Creating Thriving Online Communities
Yesterday Suzanne posted “How to reach critical mass?” in EduBloggerWorld forum. She said “Every new education community I have joined has been slow to get off the ground, and eventually, I will stop coming and checking, as there is nothing new to read or respond to”.
Having been involved with several online communities, I can totally understand Suzanne’s frustrations, and have often felt like giving up with some, many a time. But don’t, because when the “gems” come, they are good!
Creating thriving online communities takes effort! First you have to remember with online communities user participation often more or less follows a 90-9-1 rule:
- 90% of users are lurkers (i.e., read or observe, but don’t contribute)
- 9% of users contribute from time to time, but other priorities dominate their time
- 1% of users participate a lot and account for most contributions: it can seem as if they don’t have lives because they often post just minutes after whatever event they’re commenting on occurs
If you want your community to thrive you need to:
- Make the site delicious (i.e. incredibly inviting). So people want to stay and join!
- Create a community that encourages strong sense of belonging! People will participate if it gives them a strong sense of community; if they feel a sense of obligation to participate!
- Make it very simple, and obvious how to participate. Don’t assume people will just realise! Check out how Michelle Martin has set up Betterblog.ning.com. I have to say Michelle is absolutely brilliant, and knows the principles of making an online community thrive.
- Find ways to encourage the 1 % that love participating. These are the people who will drive your community. Listen to Sean O’Driscol’s (Manager of Microsoft online communities) share his knowledge on creating thriving online communities and check out Sean’s blog!
- Structure or theme helps because it provides a sense of purpose! For example, new theme each month such as Beginners Tips, Cool Tools, Audio and video in elearning. Alternatively, Michelle is creating weekly challenges for the Betterblog.ning.com.
What are your thoughts? What has worked for you with online communities? What has failed?
11 thoughts on “Creating Thriving Online Communities”
Themes are good, but they take time and make it almost like writing well planned articles.
Making it easy to join in is the big key.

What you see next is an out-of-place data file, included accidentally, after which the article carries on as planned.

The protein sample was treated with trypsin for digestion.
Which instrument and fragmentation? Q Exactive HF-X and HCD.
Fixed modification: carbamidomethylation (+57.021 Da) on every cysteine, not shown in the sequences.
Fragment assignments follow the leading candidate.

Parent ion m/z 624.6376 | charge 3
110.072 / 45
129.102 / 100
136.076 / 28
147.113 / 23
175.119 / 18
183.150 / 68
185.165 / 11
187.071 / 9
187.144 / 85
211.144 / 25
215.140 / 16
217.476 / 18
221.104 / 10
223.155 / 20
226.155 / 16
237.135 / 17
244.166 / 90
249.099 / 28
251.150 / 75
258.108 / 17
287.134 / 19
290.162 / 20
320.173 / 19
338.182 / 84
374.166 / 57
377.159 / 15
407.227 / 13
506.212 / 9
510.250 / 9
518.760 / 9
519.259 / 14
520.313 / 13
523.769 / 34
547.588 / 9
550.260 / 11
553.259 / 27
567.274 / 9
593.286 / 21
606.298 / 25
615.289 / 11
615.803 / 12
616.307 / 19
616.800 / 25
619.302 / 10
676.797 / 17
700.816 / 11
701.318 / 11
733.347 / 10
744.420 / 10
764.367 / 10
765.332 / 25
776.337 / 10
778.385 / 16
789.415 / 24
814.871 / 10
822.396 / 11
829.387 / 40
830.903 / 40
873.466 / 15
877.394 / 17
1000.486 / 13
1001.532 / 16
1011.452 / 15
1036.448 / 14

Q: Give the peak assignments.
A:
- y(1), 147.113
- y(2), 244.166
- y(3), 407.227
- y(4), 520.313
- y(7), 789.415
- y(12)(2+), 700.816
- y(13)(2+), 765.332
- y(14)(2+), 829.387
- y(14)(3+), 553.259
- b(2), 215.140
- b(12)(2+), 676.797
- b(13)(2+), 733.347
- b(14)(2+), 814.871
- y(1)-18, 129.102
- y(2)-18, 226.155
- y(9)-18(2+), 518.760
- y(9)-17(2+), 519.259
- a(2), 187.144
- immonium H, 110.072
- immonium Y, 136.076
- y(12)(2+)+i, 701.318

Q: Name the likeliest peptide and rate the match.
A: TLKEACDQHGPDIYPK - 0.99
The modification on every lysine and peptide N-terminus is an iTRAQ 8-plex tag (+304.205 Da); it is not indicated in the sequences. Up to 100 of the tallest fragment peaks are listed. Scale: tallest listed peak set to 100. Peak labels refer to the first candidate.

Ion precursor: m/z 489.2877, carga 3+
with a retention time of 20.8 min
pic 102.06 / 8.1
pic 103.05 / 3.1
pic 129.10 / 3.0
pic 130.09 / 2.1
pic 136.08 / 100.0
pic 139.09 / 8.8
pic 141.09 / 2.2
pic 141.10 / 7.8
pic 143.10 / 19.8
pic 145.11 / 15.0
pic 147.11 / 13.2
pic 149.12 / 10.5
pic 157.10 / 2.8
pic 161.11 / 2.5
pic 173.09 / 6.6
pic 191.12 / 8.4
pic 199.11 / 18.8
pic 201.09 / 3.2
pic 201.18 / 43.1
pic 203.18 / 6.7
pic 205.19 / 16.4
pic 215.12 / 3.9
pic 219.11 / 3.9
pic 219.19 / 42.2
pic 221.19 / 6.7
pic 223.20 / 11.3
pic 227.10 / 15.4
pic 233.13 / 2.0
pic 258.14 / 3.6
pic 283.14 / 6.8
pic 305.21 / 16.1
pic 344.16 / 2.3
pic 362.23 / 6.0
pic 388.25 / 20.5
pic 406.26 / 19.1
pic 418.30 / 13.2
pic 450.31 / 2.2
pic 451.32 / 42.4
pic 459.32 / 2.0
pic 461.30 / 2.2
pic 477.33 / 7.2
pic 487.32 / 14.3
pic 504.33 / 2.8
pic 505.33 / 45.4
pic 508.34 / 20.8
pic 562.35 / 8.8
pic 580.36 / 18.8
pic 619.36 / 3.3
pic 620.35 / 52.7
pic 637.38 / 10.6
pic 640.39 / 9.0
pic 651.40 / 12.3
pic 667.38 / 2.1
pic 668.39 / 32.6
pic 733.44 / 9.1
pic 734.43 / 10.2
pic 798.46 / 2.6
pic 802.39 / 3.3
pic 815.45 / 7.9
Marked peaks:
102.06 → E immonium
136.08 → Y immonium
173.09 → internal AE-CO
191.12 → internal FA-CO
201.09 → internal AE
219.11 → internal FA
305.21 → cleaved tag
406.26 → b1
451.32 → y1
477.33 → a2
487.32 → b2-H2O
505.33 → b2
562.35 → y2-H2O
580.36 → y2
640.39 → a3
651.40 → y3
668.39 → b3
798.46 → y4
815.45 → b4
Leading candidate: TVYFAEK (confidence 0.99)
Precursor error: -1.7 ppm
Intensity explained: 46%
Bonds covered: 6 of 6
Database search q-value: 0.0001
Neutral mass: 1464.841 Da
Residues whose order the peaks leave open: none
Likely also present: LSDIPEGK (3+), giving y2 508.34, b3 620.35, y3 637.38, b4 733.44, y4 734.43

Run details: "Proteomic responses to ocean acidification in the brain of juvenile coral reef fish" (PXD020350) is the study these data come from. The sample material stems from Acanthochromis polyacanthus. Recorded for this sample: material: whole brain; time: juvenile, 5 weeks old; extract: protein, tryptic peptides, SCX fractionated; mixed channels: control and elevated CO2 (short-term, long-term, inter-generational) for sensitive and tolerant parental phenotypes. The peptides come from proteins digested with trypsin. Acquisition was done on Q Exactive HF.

Going back to your point about the lurkers vs. those who contribute a lot, I think that in the 31 Day challenge, we basically pulled out the 1% who were comfortable contributing and who wanted to contribute and then we’re building a community with them at the core. So we’re starting right away with a core group of people who already like to participate. I definitely think that helps.
I also think that having a challenge that we wanted to work on together was important. I don’t think it’s enough to have shared interests–I think that people like to CREATE things together and the challenge gave all of us something that had personal application, but that was also being shared by a bunch of other people going through the same painful process. I don’t think we can underestimate the power of the “boot camp” mentality! 🙂
Hello Sue – I am commenting, and you know why! 😉
One of the other factors in creating a thriving online community – including, say, a blogging community – is to value the champions who never, never, never give up, and who are often the people who bring new and innovative ideas to fuel the imaginations of all those they encounter in that community.
Never, never, never give up Sue. 🙂
This is something I’ve struggled with in terms of creating and participating in online communities. When it is not engaging, people just stop being a citizen of the community.
Michelle has a lot of exciting and renewing activities in the Ning group, that really seems to make the difference for me.
To what extent, though, do the citizens of the online community have the responsibility to take over and keep things going?
I agree making them easy to join is important. Michelle has done an excellent job explaining how to participate and get involved in simple terms.
We have definitely pulled together a group of top performing 1% which will aid the community.
I think the ideas of the challenges are a good idea but we will need to play a balancing act because so of the members, who are not as overachieving as us, could easily become overwhelmed if we are not careful.
Thanks for encouraging me never to give up. Parts of this week have been frustrating and I have felt like giving up. Also good to see you back blogging 🙂
“To what extent, though, do the citizens of the online community have the responsibility to take over and keep things going?” Not sure, I definitely believe that there needs to be one or more strong leaders that keep the community on task and inspire people to want to engage within the community.
Michelle is doing a fantastic job and I am learning so much by how she manages setting up and engaging the community.
Thank you for the tips and links, I am trying to build a community and it is not easy!